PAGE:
Risk factrs for death frm Middle East respiratory syndromea

ic-48-118-i003
Variable Odd ratio (95% CI)b P-value
Age ≥55 years 8.63 (3.19-23.30) <0.01
Symptoms during the entire disease course
 Dyspnea 18.81 (2.39-148.41) <0.01
Coexisting medical condition
 Diabetes mellitus 2.47 (1.06-5.72) 0.04
 Chronic lung disease 2.24 (1.04-4.79) 0.04
Vital sign at admission
 Systolic blood pressure <90 mm Hg 5.38 (1.65-17.49) <0.01
Laboratory abnormalities at admission
 White blood cell count >10,000 /mm3 3.16 (1.10-9.07) 0.03
Treatment
 Mechanical ventilation 8.04 (2.95-21.92) <0.01

aIn Cox-regression analysis, the data was censored at September 30, 2015 for survivors.

bCI denotes confidence interval.

Table 4

Comparison of survivors and deceased among severe patients requiring mechanical ventilation

ic-48-118-i004
Characteristics Survivors (N = 17) Deceased (N = 28) P-value
Median age (IQR)a - years 55 (36-66) 67 (59-74) <0.01
 Age ≥55 years - no. (%) 9 (52.9) 26 (92.9) <0.01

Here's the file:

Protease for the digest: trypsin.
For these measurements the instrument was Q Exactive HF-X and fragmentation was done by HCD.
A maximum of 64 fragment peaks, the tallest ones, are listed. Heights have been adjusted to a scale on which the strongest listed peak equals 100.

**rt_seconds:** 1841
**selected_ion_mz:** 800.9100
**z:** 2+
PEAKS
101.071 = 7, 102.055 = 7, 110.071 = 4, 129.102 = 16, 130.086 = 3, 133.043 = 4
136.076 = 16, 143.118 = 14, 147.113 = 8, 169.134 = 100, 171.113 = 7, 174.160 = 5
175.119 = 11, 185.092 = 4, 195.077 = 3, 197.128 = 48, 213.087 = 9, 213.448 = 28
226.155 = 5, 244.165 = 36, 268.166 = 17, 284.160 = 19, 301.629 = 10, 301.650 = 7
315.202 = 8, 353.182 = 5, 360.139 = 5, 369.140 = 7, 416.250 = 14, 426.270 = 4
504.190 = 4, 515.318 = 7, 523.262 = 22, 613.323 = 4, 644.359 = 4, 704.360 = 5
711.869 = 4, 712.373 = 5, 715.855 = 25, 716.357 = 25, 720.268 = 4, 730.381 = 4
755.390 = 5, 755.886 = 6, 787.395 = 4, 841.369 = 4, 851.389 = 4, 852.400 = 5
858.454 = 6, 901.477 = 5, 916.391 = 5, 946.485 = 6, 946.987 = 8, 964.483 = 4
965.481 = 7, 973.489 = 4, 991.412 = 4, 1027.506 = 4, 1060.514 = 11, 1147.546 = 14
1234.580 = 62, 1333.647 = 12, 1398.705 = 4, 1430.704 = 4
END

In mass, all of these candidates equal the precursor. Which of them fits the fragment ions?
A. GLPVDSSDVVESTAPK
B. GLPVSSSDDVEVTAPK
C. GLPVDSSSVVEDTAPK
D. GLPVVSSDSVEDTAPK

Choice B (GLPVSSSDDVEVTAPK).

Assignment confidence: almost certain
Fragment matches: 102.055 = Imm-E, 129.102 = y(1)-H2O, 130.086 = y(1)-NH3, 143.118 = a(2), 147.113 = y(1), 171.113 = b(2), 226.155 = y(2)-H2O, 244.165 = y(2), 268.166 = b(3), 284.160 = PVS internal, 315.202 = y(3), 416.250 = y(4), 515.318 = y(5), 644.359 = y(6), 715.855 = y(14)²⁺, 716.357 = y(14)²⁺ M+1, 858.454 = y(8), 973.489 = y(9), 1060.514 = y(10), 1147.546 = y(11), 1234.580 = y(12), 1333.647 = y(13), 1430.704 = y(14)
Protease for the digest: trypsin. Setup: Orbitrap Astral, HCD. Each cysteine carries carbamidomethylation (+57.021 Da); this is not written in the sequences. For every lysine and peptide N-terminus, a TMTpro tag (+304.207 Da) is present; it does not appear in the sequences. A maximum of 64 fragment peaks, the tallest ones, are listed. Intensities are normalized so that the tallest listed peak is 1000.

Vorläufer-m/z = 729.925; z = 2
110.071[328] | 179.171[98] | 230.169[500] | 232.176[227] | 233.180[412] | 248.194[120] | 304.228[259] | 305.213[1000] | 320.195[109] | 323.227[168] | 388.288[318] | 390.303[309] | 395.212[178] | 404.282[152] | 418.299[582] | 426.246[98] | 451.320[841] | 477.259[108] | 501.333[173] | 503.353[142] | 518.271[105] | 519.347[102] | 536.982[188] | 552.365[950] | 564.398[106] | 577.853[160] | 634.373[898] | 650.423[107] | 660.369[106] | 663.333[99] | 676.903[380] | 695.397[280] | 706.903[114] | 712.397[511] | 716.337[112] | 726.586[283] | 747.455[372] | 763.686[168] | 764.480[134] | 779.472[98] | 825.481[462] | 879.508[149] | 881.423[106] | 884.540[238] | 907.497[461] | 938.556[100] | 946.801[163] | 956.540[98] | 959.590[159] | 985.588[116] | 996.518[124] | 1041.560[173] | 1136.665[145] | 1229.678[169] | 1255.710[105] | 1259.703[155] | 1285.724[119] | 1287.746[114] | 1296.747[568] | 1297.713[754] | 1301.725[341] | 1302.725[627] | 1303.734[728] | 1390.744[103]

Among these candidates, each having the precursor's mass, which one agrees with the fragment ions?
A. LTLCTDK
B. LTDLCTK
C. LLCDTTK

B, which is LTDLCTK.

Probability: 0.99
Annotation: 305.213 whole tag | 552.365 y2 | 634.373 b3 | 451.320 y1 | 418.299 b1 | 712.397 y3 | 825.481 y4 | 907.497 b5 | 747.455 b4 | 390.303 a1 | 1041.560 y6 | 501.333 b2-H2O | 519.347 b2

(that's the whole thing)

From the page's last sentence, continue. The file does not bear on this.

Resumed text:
Healthcare workers - no. (%) 5 (29.4) 1 (3.6) 0.02
Symptoms during the entire disease course
 Diarrhea - no. (%) 13 (76.5) 13 (46.4) 0.05
One or more coexisting medical conditions - no. (%) 6 (35.3) 21 (75.0) <0.01
 Chronic lung disease 0 (0) 11 (39.3) <0.01
 Solid organ malignancy 0 (0) 7 (25.0) 0.03
Laboratory abnormalities during the entire disease course - no. (%)
 Alanine aminotransferase >45 IU/L 16 (94.1) 18 (64.3) 0.03
 Serum creatinine >1.5 mg/dL 3 (17.6) 14 (50.0) 0.03
Treatment - no. (%)
 Extracorporeal membrane oxygenation 8 (47.1) 5 (17.9) 0.05
 Convalescent serum 6 (35.5) 1 (3.6) <0.01

aIQR denotes interquartile range.

Acknowledgements

This work was supported by a grant (2015P2600100) from the Research of Korea Centers for Disease Control and Prevention (KCDC). We express the deepest thanks to physicians, field epidemiologists, and the officials of KCDC, who did not spare the dedicated efforts for the control of the MERS outbreak in Korea.